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Big tech supports global tax, but wants digital services levies axed

U.S. tech giants could benefit from the agreement of the Group of Seven rich countries’ agreement to create a global minimum 15% corporate tax rate if the final deal also scraps increasingly popular digital services taxes, according to industry lobbyists.

The deal, reached Saturday, was designed to reduce companies’ incentives to shift profits to low-tax offshore havens and could bring hundreds of billions of dollars into government coffers.

The statement on the U.S. Treasury Department website touting the deal also discusses the “removal of all Digital Services Taxes, and other relevant similar measures, on all companies.”

Facebook Inc was quick to praise the deal, and Alphabet Inc’s Google followed suit: “We strongly support the work being done to update international tax rules. We hope countries continue to work together to ensure a balanced and durable agreement will be finalized soon,” said spokesman Jose Castaneda.

The industry wants levies like France’s 3% tax on certain online revenues removed. In 2019, France applied a 3% levy on digital services revenue earned in France by companies with revenues of more than 25 million euros there and 750 million euros worldwide. It suspended collection in early 2020 while negotiations were underway on international tax rules.

Levied on revenue rather than profit, the taxes have become an increasingly popular way for countries to balance their budgets, said Matthew Schruers, president of the Computer and Communications Industry Association. CCIA members include Facebook, Google and Twitter.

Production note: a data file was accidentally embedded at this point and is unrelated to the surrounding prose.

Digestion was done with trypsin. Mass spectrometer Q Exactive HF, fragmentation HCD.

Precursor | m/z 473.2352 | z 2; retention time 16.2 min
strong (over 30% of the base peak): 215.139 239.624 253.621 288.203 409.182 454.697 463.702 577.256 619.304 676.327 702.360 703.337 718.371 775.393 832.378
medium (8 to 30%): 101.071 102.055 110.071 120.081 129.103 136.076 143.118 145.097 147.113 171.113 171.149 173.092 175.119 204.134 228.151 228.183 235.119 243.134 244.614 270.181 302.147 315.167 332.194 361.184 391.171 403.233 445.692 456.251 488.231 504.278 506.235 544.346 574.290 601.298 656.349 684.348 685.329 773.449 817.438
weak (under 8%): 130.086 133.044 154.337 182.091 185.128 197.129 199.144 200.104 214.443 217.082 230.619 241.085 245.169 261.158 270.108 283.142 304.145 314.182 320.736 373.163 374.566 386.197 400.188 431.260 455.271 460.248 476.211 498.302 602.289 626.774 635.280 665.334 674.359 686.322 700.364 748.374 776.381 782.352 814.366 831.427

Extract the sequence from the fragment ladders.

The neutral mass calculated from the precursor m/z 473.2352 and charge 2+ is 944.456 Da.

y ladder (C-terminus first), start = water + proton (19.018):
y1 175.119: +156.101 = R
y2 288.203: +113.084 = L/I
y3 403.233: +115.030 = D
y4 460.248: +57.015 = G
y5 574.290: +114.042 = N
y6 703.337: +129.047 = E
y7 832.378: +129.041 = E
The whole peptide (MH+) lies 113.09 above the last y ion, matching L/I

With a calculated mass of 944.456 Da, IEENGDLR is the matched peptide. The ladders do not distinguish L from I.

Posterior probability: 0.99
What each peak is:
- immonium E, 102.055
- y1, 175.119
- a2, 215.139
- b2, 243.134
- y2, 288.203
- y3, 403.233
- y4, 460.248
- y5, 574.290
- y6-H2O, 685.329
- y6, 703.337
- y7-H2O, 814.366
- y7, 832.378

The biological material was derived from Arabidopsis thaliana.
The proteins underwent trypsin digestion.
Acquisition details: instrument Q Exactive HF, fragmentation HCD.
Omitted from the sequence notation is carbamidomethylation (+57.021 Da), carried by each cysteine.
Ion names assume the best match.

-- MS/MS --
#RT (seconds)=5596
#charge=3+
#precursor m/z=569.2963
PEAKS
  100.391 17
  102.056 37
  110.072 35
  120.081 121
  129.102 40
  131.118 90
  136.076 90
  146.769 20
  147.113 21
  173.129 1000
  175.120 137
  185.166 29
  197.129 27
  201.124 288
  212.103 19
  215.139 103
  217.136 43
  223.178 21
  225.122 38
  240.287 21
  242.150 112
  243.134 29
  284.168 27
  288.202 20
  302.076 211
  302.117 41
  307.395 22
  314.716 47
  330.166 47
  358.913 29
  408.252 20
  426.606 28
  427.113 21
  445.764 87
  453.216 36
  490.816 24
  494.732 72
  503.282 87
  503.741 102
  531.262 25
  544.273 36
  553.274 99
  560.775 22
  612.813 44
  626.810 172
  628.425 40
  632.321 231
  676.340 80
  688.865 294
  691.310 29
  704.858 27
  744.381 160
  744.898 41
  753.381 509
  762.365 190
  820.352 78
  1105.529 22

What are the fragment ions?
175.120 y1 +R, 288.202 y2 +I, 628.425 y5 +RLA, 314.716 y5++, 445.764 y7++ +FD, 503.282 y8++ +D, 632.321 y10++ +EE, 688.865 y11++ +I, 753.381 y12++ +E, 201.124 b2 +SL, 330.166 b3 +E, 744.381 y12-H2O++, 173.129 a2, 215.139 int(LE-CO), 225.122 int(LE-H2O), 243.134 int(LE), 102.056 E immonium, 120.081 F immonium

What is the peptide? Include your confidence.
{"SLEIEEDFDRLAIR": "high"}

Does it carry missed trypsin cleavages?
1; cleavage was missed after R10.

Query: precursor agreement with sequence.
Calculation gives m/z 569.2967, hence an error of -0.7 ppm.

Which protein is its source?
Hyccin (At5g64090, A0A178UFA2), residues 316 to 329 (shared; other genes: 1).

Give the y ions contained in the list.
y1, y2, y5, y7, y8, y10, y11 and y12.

He noted that the communique over the weekend set expectations that digital services taxes will be repealed. “Companies are supportive of these global tax talks and the minimum tax is the price of tax certainty.”

Adam Kovacevich of the Chamber of Progress, whose partner companies include Amazon.com Inc, Facebook and Twitter Inc, agreed, saying that big companies had been targeted for the past five to 10 years by “discriminatory digital services taxes” and wanted a different system for taxing corporations.

NetChoice, which also has Facebook and Google among its members, had a different view.

“More taxes means higher costs for consumers and less R&D spending, at the same time the administration and Congress are clamoring for more R&D to compete with China,” President Steve DelBianco said in a statement.

DelBianco was unimpressed with the possibility of the deal scrapping digital services taxes. “That 15% tax is a floor — not a ceiling, and it’s not likely to stop European governments from enacting new digital taxes and taking antitrust action to hurt U.S. companies.”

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